(274d) Crystallization in Surfactant-Free Monodisperse Emulsions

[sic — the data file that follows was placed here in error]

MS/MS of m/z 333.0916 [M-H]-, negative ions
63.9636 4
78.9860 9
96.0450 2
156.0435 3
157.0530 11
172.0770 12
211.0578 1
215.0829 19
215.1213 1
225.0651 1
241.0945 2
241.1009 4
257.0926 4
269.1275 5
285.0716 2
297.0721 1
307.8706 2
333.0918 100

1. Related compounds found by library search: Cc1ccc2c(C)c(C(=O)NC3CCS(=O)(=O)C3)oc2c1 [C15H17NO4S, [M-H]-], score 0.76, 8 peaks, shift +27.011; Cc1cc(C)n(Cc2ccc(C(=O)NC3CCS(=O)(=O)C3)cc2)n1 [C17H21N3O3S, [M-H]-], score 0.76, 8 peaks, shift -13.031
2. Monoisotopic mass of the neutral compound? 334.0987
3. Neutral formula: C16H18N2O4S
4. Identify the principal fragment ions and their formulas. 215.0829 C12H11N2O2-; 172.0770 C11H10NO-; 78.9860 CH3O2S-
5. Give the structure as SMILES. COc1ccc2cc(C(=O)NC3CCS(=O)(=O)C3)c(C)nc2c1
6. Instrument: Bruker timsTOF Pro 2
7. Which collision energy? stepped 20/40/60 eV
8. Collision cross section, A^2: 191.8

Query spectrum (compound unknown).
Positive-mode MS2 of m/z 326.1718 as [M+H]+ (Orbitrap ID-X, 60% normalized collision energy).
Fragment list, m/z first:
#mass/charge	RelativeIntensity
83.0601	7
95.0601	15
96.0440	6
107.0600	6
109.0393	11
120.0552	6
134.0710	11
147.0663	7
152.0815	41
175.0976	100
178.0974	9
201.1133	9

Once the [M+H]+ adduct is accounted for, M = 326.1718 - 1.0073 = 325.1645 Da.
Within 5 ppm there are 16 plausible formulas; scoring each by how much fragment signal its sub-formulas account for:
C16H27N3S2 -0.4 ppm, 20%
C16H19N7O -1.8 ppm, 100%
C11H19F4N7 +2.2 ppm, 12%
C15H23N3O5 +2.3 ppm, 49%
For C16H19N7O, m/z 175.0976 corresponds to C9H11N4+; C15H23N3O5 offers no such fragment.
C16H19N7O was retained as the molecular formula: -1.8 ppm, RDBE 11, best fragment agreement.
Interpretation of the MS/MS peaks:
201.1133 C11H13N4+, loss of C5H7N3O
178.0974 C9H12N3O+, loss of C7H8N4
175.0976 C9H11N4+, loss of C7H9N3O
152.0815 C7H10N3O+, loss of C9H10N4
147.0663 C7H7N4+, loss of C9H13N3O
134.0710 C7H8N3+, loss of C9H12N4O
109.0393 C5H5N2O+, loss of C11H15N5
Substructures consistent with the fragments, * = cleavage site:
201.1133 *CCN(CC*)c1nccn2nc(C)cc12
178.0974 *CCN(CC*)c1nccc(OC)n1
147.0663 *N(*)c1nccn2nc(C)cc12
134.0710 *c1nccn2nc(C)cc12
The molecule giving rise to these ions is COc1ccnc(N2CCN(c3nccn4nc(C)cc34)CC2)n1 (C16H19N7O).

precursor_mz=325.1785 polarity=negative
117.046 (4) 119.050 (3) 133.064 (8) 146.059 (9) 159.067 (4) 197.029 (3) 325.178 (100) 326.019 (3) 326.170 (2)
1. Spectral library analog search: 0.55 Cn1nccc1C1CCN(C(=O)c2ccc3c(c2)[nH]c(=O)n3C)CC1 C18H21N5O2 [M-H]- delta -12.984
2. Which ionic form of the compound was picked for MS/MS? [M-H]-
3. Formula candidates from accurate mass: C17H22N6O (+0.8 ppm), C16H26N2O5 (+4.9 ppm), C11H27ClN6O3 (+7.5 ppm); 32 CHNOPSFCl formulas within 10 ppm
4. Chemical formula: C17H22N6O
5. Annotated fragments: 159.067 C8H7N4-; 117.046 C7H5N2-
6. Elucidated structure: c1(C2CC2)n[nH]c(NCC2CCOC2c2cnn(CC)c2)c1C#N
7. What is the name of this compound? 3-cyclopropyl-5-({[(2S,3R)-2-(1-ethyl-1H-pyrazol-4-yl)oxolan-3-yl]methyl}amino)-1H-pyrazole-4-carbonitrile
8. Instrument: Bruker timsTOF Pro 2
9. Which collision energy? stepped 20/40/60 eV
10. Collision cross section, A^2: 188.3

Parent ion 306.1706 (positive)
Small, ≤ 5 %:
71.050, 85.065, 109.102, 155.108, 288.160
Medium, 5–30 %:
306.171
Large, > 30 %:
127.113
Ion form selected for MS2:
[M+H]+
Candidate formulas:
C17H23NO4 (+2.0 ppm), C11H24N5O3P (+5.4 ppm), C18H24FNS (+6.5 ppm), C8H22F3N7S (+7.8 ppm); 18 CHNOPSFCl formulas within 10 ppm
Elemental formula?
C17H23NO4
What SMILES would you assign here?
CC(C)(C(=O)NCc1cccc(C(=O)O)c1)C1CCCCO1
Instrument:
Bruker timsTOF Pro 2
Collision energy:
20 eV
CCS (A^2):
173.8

In this poster we address the need for economical production of crystals of controlled size, shape, and polymorph in the pharmaceutical and related industries. Solution crystallization from surfactant-free, monodisperse emulsions was investigated as a method for producing lactose crystals of a narrow crystal size distribution (CSD). Isothermal lactose crystallization experiments were carried out at 20 C, 30 C and 40 C using a microfluidic T-junction to form uniform drops between 100 to 300 micron diameter, followed by a temperature controlled plug-flow crystallizer to prevent drop coalescence. The CSD from drops that contain only one crystal has a coefficient of variation (CV) as low as 7.0%, while the CV of the entire crystal population produced from crystallization in monodisperse emulsions is typically between 16-20%, compared to 40% obtained from bulk crystallization. The CV of single crystals decreases as supersaturation increases as the crystals approach the maximum possible size in the drops. The CV of crystals in drops that contain multiple crystals is constant as a function of supersaturation and is much higher than the CV of the single crystals. The fraction of drops containing a single crystal increases with temperature, but the increase is not large enough to yield a narrow CSD. The interfacial energy and activation energy for lactose nucleation, calculated using classical nucleation theory, were 7.26 mJ/m^2 and 188 kJ/mol, respectively. A population balance model incorporating Monte Carlo methods to model stochastic nucleation and crystal growth rate dispersion is developed to model, optimize, and control the particle formation process. Methods to trigger nucleation and control the formation of one crystal per drop are presented.